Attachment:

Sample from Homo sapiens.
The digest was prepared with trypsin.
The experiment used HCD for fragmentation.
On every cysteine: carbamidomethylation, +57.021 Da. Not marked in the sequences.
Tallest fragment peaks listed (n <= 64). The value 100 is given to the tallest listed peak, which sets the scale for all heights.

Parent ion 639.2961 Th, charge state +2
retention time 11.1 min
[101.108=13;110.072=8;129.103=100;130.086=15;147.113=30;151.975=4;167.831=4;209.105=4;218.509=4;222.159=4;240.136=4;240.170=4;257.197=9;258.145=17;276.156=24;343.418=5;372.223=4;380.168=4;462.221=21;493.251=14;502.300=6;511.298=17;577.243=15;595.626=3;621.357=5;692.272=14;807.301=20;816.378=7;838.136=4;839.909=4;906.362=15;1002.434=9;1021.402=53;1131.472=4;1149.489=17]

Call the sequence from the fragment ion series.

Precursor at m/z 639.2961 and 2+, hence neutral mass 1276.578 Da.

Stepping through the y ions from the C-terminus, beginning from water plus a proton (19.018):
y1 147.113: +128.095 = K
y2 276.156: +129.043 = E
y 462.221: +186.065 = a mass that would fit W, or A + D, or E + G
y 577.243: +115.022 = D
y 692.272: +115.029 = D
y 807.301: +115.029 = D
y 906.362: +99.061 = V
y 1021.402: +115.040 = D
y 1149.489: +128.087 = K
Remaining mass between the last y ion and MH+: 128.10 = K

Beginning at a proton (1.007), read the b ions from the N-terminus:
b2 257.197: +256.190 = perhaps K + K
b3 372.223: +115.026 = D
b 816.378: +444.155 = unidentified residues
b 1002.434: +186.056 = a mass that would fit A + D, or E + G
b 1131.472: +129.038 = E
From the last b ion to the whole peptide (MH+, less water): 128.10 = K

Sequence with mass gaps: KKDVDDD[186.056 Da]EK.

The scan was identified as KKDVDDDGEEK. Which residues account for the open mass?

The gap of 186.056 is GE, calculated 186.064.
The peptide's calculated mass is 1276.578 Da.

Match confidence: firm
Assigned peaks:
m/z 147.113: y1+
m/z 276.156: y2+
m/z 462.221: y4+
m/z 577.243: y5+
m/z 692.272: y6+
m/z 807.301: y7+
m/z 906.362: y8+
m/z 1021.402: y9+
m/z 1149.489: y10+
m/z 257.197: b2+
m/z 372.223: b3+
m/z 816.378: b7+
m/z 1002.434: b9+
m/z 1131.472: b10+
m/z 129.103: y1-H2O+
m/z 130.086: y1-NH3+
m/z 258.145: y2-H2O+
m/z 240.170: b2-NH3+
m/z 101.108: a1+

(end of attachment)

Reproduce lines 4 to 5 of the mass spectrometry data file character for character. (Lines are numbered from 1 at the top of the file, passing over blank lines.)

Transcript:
On every cysteine: carbamidomethylation, +57.021 Da. Not marked in the sequences.
Tallest fragment peaks listed (n <= 64). The value 100 is given to the tallest listed peak, which sets the scale for all heights.